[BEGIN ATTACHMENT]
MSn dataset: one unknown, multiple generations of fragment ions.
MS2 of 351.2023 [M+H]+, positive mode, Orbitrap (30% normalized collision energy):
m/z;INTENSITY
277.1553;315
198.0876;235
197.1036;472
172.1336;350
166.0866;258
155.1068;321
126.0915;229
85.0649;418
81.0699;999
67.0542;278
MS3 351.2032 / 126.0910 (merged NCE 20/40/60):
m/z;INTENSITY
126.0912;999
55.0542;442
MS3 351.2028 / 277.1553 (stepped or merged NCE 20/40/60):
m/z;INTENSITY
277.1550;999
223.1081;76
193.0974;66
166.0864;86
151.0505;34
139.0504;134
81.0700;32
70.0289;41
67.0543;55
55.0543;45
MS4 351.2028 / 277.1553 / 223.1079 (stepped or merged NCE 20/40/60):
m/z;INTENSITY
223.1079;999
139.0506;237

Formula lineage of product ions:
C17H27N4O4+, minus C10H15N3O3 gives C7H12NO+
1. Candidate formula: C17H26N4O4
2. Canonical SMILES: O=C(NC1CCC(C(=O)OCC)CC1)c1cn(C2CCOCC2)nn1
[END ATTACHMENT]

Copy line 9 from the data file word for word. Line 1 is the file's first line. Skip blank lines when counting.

155.1068;321